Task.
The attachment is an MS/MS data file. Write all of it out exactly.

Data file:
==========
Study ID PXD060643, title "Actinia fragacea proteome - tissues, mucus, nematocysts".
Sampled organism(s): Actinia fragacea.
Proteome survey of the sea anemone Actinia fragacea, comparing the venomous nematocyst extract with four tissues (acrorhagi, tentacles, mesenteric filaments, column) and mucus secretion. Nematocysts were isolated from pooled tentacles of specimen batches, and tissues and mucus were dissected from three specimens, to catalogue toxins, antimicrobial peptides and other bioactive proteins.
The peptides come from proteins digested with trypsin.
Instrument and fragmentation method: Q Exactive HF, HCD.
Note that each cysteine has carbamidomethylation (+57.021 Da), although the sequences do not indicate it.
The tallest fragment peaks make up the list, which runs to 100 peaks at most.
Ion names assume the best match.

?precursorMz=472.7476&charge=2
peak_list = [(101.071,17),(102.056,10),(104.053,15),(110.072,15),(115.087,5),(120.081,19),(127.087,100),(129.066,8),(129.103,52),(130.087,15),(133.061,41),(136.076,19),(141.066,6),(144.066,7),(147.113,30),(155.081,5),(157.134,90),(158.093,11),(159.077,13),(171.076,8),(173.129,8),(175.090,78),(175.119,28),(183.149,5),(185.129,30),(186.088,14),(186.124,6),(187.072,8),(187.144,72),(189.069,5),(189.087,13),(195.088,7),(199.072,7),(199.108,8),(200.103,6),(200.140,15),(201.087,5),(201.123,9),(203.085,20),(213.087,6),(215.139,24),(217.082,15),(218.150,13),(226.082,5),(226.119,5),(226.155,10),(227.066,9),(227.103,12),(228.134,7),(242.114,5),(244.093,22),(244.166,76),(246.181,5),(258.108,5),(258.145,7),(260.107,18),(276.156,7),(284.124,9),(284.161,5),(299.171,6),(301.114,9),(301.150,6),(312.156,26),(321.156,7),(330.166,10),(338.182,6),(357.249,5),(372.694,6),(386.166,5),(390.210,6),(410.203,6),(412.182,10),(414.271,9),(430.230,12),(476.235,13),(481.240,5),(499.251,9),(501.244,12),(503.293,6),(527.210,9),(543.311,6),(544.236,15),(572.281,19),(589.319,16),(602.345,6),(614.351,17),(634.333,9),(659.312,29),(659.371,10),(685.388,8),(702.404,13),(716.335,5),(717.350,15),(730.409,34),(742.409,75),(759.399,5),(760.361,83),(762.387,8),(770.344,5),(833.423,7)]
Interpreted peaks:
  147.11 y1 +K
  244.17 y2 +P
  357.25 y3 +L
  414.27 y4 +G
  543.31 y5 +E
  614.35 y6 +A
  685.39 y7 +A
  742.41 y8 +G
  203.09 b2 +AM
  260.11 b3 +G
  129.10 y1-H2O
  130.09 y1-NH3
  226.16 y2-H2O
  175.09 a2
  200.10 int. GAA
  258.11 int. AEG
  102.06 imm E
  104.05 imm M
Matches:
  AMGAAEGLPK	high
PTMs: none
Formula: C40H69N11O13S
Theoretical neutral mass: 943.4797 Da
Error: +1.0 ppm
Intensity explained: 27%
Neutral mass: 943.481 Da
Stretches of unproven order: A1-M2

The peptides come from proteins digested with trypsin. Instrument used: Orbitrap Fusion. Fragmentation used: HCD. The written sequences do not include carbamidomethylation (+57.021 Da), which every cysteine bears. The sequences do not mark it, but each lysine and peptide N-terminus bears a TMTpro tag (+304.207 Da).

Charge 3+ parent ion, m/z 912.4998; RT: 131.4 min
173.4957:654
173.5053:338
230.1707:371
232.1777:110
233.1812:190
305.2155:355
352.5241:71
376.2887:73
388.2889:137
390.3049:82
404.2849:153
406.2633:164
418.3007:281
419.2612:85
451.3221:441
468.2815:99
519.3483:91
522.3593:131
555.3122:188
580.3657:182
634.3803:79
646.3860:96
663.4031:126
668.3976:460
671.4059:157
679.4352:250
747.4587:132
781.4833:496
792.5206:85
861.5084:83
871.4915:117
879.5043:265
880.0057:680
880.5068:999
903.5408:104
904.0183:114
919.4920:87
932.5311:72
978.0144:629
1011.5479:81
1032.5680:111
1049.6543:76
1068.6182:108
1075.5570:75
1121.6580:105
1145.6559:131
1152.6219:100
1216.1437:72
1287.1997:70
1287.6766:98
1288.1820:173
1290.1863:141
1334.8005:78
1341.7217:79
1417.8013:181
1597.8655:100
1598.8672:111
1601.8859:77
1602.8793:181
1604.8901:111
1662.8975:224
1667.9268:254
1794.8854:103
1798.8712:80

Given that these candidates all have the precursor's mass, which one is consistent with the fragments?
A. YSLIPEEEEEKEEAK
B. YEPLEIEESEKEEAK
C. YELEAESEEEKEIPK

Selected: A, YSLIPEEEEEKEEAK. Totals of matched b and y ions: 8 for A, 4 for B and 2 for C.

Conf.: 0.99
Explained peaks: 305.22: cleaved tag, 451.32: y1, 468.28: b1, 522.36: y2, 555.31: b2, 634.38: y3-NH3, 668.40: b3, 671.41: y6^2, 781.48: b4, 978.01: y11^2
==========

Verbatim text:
Study ID PXD060643, title "Actinia fragacea proteome - tissues, mucus, nematocysts".
Sampled organism(s): Actinia fragacea.
Proteome survey of the sea anemone Actinia fragacea, comparing the venomous nematocyst extract with four tissues (acrorhagi, tentacles, mesenteric filaments, column) and mucus secretion. Nematocysts were isolated from pooled tentacles of specimen batches, and tissues and mucus were dissected from three specimens, to catalogue toxins, antimicrobial peptides and other bioactive proteins.
The peptides come from proteins digested with trypsin.
Instrument and fragmentation method: Q Exactive HF, HCD.
Note that each cysteine has carbamidomethylation (+57.021 Da), although the sequences do not indicate it.
The tallest fragment peaks make up the list, which runs to 100 peaks at most.
Ion names assume the best match.

?precursorMz=472.7476&charge=2
peak_list = [(101.071,17),(102.056,10),(104.053,15),(110.072,15),(115.087,5),(120.081,19),(127.087,100),(129.066,8),(129.103,52),(130.087,15),(133.061,41),(136.076,19),(141.066,6),(144.066,7),(147.113,30),(155.081,5),(157.134,90),(158.093,11),(159.077,13),(171.076,8),(173.129,8),(175.090,78),(175.119,28),(183.149,5),(185.129,30),(186.088,14),(186.124,6),(187.072,8),(187.144,72),(189.069,5),(189.087,13),(195.088,7),(199.072,7),(199.108,8),(200.103,6),(200.140,15),(201.087,5),(201.123,9),(203.085,20),(213.087,6),(215.139,24),(217.082,15),(218.150,13),(226.082,5),(226.119,5),(226.155,10),(227.066,9),(227.103,12),(228.134,7),(242.114,5),(244.093,22),(244.166,76),(246.181,5),(258.108,5),(258.145,7),(260.107,18),(276.156,7),(284.124,9),(284.161,5),(299.171,6),(301.114,9),(301.150,6),(312.156,26),(321.156,7),(330.166,10),(338.182,6),(357.249,5),(372.694,6),(386.166,5),(390.210,6),(410.203,6),(412.182,10),(414.271,9),(430.230,12),(476.235,13),(481.240,5),(499.251,9),(501.244,12),(503.293,6),(527.210,9),(543.311,6),(544.236,15),(572.281,19),(589.319,16),(602.345,6),(614.351,17),(634.333,9),(659.312,29),(659.371,10),(685.388,8),(702.404,13),(716.335,5),(717.350,15),(730.409,34),(742.409,75),(759.399,5),(760.361,83),(762.387,8),(770.344,5),(833.423,7)]
Interpreted peaks:
  147.11 y1 +K
  244.17 y2 +P
  357.25 y3 +L
  414.27 y4 +G
  543.31 y5 +E
  614.35 y6 +A
  685.39 y7 +A
  742.41 y8 +G
  203.09 b2 +AM
  260.11 b3 +G
  129.10 y1-H2O
  130.09 y1-NH3
  226.16 y2-H2O
  175.09 a2
  200.10 int. GAA
  258.11 int. AEG
  102.06 imm E
  104.05 imm M
Matches:
  AMGAAEGLPK	high
PTMs: none
Formula: C40H69N11O13S
Theoretical neutral mass: 943.4797 Da
Error: +1.0 ppm
Intensity explained: 27%
Neutral mass: 943.481 Da
Stretches of unproven order: A1-M2

The peptides come from proteins digested with trypsin. Instrument used: Orbitrap Fusion. Fragmentation used: HCD. The written sequences do not include carbamidomethylation (+57.021 Da), which every cysteine bears. The sequences do not mark it, but each lysine and peptide N-terminus bears a TMTpro tag (+304.207 Da).

Charge 3+ parent ion, m/z 912.4998; RT: 131.4 min
173.4957:654
173.5053:338
230.1707:371
232.1777:110
233.1812:190
305.2155:355
352.5241:71
376.2887:73
388.2889:137
390.3049:82
404.2849:153
406.2633:164
418.3007:281
419.2612:85
451.3221:441
468.2815:99
519.3483:91
522.3593:131
555.3122:188
580.3657:182
634.3803:79
646.3860:96
663.4031:126
668.3976:460
671.4059:157
679.4352:250
747.4587:132
781.4833:496
792.5206:85
861.5084:83
871.4915:117
879.5043:265
880.0057:680
880.5068:999
903.5408:104
904.0183:114
919.4920:87
932.5311:72
978.0144:629
1011.5479:81
1032.5680:111
1049.6543:76
1068.6182:108
1075.5570:75
1121.6580:105
1145.6559:131
1152.6219:100
1216.1437:72
1287.1997:70
1287.6766:98
1288.1820:173
1290.1863:141
1334.8005:78
1341.7217:79
1417.8013:181
1597.8655:100
1598.8672:111
1601.8859:77
1602.8793:181
1604.8901:111
1662.8975:224
1667.9268:254
1794.8854:103
1798.8712:80

Given that these candidates all have the precursor's mass, which one is consistent with the fragments?
A. YSLIPEEEEEKEEAK
B. YEPLEIEESEKEEAK
C. YELEAESEEEKEIPK

Selected: A, YSLIPEEEEEKEEAK. Totals of matched b and y ions: 8 for A, 4 for B and 2 for C.

Conf.: 0.99
Explained peaks: 305.22: cleaved tag, 451.32: y1, 468.28: b1, 522.36: y2, 555.31: b2, 634.38: y3-NH3, 668.40: b3, 671.41: y6^2, 781.48: b4, 978.01: y11^2